Another tradition that comes from Aristophanes in to modern satire is the idea of authorial intent. In no other literary genre is authorial intent more out in the open and plainly obvious for everyone to see. Often times the author will speak to us through to work to the readers or audience directly, giving a little smirk, wink, or eyebrow raise for our own benefit. This was actually a formalized part of Old Comedy called the parabasis, and it is here that the author's intent was made clear to the audience, as the Greek chorus would "break the fourth wall" and speak the author's mind directly to the audience. Often times, well at least from Aristophanes' play, we'd get insights into the life of the author, but at the same time, the focus usually was more on the message that the author wanted us to take from the piece. It is from parabasis that the tradition of witty narrators, self-deprecating humour, and breaks in the fourth wall between the world of the story and our own as readers come from. Often satires will play with the notion of characters being self-aware that they're in a story, or will play around with self-awareness in general. As such the satirist will play around with exploring the artificial nature of storytelling. plays around with the notion of self-awareness

Although comedy derived from satire, I'd argue they've evolved to the point where neither truly exists in the same world, and the only thing similar about them anymore is that they both make us laugh. True comedy as we know it today is about community building, and satire if anything is about community destroying. Satire sees the world as corrupted and in need of a good purge--and it sees itself as the man up to the task to point the rest of us in the right direction. In a lot of ways satire is about wading through the muddy, dirty and disgusting parts of society that would trouble or upset us in a comedy. Comedy would try and laugh it all off as us just "being human", but satire likes to sit with the uncomfortable and demands that you pay attention. Satire typically wants to change the world, probably just as much as some of the best melodrama does. Except satire will try and get to you through your mind and intellect, while melodrama will hit you in an emotional gut wrenching manner.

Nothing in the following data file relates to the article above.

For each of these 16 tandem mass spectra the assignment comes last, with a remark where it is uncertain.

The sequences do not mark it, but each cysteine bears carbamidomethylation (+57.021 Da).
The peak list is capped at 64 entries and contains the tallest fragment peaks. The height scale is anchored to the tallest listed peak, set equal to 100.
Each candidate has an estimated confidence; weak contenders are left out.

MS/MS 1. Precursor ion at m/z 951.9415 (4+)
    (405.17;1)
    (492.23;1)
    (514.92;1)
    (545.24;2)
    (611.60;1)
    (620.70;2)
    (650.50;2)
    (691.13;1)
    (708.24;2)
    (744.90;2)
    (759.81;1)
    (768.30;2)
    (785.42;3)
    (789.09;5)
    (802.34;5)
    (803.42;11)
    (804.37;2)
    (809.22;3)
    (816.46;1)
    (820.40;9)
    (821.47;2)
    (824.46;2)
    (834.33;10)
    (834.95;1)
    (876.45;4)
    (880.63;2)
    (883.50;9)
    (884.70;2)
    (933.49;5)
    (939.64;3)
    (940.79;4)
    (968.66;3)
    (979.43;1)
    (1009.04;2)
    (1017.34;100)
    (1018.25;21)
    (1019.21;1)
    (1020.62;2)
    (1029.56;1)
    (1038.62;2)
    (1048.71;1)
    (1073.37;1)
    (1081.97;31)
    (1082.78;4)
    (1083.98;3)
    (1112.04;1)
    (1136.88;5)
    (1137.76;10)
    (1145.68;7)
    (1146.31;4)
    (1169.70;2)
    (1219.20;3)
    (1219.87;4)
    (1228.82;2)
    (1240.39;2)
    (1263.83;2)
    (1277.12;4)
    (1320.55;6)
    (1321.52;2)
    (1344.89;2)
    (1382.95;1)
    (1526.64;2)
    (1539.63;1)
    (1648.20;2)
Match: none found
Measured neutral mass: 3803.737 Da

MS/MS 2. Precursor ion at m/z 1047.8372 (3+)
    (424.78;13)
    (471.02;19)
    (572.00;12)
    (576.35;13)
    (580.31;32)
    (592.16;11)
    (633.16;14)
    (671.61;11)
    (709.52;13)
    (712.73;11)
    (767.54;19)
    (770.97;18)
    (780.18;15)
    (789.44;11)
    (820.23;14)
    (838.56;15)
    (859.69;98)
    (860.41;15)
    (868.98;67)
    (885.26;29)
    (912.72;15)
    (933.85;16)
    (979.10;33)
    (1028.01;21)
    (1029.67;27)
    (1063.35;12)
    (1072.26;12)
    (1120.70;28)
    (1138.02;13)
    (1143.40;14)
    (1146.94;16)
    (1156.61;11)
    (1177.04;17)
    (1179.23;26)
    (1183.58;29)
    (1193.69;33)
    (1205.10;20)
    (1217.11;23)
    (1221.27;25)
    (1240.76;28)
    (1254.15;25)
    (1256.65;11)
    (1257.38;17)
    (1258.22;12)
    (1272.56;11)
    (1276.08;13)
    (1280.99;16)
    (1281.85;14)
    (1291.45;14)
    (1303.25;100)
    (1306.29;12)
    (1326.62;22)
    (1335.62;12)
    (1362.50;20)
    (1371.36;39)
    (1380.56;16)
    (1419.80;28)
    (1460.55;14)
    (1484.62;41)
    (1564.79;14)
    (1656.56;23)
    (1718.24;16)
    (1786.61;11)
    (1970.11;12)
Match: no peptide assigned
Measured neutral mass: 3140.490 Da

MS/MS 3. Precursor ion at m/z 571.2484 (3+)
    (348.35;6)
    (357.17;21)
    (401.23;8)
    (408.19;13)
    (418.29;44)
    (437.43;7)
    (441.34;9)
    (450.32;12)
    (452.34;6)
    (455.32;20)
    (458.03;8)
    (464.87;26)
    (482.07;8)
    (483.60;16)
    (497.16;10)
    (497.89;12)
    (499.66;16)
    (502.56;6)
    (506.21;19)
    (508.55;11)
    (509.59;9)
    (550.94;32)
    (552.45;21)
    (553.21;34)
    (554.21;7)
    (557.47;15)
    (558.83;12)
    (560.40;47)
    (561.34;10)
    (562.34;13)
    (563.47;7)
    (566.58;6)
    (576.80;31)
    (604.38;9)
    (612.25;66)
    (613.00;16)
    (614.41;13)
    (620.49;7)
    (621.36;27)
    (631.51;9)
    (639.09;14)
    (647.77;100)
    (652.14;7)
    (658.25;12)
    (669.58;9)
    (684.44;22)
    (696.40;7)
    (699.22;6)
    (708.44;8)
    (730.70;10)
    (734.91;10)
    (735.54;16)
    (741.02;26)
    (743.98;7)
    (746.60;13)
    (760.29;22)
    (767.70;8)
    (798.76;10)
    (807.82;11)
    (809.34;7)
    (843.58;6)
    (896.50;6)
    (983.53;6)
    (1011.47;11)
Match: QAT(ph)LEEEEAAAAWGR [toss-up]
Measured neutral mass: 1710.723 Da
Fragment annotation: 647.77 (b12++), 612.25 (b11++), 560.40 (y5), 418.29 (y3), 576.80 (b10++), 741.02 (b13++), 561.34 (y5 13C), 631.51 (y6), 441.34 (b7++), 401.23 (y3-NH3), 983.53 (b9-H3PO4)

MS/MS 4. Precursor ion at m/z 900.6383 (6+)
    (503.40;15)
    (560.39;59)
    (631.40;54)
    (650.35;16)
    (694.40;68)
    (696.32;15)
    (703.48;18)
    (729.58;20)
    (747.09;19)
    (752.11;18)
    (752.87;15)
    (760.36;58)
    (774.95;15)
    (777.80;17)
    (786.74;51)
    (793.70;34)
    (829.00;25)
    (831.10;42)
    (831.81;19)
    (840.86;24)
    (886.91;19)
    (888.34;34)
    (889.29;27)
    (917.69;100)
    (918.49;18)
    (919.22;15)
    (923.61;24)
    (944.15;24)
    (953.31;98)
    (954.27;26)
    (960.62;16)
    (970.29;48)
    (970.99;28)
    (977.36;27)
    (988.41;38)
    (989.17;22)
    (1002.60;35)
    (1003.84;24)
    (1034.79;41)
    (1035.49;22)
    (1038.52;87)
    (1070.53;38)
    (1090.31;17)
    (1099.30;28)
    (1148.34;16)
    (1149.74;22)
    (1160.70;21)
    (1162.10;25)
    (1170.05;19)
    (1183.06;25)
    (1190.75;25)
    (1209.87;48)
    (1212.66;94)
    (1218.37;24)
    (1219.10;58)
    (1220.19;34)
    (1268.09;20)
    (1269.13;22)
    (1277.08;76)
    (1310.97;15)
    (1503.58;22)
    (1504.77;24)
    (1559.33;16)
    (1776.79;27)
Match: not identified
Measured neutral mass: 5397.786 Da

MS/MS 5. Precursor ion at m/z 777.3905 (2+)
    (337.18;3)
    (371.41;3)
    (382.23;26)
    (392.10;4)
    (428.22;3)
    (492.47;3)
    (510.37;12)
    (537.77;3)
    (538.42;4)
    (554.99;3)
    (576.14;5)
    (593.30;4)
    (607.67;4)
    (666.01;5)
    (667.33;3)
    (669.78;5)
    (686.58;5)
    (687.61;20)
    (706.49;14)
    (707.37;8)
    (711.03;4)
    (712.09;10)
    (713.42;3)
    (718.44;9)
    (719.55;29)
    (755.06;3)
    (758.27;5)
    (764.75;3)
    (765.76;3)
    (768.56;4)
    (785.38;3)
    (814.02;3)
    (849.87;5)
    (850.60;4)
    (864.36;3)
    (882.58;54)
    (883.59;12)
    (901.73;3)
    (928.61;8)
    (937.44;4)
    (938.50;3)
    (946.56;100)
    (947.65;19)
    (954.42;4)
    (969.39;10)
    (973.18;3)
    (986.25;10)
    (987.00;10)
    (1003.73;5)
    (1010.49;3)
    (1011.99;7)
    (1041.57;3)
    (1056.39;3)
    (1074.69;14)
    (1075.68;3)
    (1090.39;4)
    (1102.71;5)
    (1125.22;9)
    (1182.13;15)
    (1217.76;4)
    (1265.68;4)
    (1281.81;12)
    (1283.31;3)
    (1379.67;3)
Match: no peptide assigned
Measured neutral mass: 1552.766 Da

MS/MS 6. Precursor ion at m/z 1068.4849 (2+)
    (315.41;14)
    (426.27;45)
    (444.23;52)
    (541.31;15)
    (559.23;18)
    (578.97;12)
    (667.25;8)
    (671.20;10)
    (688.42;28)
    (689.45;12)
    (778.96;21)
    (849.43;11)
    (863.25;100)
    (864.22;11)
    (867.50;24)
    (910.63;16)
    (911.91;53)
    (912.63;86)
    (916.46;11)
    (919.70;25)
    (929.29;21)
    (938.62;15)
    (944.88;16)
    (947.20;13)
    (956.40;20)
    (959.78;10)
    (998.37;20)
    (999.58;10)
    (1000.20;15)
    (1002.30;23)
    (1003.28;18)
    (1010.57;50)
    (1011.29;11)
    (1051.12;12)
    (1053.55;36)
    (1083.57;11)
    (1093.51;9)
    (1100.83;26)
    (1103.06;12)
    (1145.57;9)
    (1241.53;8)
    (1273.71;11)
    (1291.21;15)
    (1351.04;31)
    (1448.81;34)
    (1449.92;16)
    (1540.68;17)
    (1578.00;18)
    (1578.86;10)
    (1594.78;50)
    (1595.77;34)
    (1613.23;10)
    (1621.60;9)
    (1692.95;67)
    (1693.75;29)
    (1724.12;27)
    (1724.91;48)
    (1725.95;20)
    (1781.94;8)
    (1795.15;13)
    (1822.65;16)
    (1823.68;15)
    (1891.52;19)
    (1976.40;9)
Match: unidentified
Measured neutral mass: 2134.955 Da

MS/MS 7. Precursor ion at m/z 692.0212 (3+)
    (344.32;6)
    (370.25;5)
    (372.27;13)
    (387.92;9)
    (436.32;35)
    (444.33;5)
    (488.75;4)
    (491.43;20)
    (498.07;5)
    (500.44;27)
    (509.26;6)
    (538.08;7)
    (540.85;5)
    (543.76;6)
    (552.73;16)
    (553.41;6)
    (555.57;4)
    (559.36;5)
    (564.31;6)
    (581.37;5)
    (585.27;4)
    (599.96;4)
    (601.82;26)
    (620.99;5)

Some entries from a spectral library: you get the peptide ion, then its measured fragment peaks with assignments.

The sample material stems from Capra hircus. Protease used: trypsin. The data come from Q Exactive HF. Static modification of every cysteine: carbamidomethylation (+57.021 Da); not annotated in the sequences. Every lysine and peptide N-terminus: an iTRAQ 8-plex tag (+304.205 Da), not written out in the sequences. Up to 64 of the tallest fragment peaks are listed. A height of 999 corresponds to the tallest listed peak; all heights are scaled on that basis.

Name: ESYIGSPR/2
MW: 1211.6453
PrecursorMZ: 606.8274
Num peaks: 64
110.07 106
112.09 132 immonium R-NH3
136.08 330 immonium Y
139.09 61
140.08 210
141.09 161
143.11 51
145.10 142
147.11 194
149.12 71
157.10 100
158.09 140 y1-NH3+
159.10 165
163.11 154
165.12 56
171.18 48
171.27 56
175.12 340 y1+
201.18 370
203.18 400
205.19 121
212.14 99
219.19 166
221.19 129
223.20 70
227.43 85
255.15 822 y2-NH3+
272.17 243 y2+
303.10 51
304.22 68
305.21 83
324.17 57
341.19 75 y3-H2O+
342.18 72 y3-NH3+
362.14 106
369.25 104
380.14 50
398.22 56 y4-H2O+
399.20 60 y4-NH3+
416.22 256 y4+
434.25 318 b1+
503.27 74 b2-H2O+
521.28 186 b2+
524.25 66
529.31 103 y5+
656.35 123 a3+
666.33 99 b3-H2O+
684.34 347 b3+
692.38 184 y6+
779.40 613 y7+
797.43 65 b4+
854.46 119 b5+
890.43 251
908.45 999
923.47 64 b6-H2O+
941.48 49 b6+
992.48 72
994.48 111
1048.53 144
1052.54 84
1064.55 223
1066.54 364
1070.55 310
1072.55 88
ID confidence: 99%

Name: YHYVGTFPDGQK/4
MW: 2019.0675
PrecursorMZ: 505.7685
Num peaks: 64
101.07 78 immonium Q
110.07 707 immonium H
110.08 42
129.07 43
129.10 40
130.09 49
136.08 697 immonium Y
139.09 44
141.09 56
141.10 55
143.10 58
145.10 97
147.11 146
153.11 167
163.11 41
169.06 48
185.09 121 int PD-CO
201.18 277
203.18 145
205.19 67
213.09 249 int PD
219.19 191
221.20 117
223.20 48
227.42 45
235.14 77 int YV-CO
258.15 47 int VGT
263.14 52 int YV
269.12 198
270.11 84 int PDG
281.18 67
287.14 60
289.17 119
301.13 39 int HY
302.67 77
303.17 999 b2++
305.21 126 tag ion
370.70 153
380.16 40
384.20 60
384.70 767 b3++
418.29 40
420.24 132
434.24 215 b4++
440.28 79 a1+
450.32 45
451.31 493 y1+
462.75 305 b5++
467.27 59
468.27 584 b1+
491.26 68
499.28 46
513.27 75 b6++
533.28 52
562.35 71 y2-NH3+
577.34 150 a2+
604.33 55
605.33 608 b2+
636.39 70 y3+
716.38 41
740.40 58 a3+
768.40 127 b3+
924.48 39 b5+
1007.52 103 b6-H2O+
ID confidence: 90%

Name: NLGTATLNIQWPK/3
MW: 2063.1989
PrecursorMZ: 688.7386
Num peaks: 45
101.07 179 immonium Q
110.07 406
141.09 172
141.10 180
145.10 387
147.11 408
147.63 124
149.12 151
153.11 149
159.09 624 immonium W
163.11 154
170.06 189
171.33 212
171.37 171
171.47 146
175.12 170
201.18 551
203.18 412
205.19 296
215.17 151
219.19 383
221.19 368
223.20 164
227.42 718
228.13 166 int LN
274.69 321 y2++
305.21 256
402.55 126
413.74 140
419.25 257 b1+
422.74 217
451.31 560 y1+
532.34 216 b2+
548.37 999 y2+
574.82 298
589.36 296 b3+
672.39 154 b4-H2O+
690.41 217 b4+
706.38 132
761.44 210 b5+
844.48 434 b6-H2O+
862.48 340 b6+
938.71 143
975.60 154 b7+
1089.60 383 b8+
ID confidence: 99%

I hope it's not the swimsuit edition.
As satire likes to focus in on the corrupted part of society, it could thus be said to be about giant slaying as Northrop Frye argues in his essay on the genre. I know, that association probably threw you for a loop, but please hang on for a second. Usually it isn't the giants of romance (although in some special cases it literally is), no it is the self-important fools who think themselves great and grand--like politicians, the clergy, professionals, and other people of "high respect and esteem". The "giants" of their fields, so to speak. This goes back to Aristophanes and his love of taking real life people he knew down a peg or ten. Usually in doing so satire could be said in Frye's terms to be taking an alazon and attempting to reveal that the delusion they have does not reflect any apparent sense of reality. However, as is often the case in satire, the entire world is full of alazons. Satire thus could be said to also concern itself with distinguishing reality from illusion, as well as the theme of deception. A lot of time is spent in satire in distilling "reality" and knocking people into seeing the "world as it is". Realism's existence is thanks in part to satire as well as science.

After Aristophanes' Greek Old Comedy gave way to Menander's Greek New Comedy, the notions of satire weren't again picked up until the early days of the Roman Empire under the quills of Juvenal and Horace. Here is a quote from Horace's The Art of Poetry, which discusses a new idea to crop up in our development of satire, humour of convention:

"Gods should not talk like heroes, nor again
Drink Roman, the only wine that matters.
Impetuous youth like grave and reverend men;
Lady and nurse a different language crave,
Sons of the soil and rovers o'er the wave;
Assyrian, Colchian, Theban, Argive, each
Has his own style, his proper cast of speech.
In painting characters, follow tradition,
Or in inventing be consistent,
If great Achilles figure in the scene,
Make him impatient, fiery, ruthless, keen;
All laws, all covenants let him still disown,
And test his quarrel by the sword alone.
Make Medea all revenge and scorn,
Ino still sad, Ixion still forsworn,
Io, a wanderer still, Orestes still forlorn.
If you would be original, and seek
To frame some character ne'er seen in Greek,
See it be wrought on one consistent plan,
And end the same creation it began." -- Horace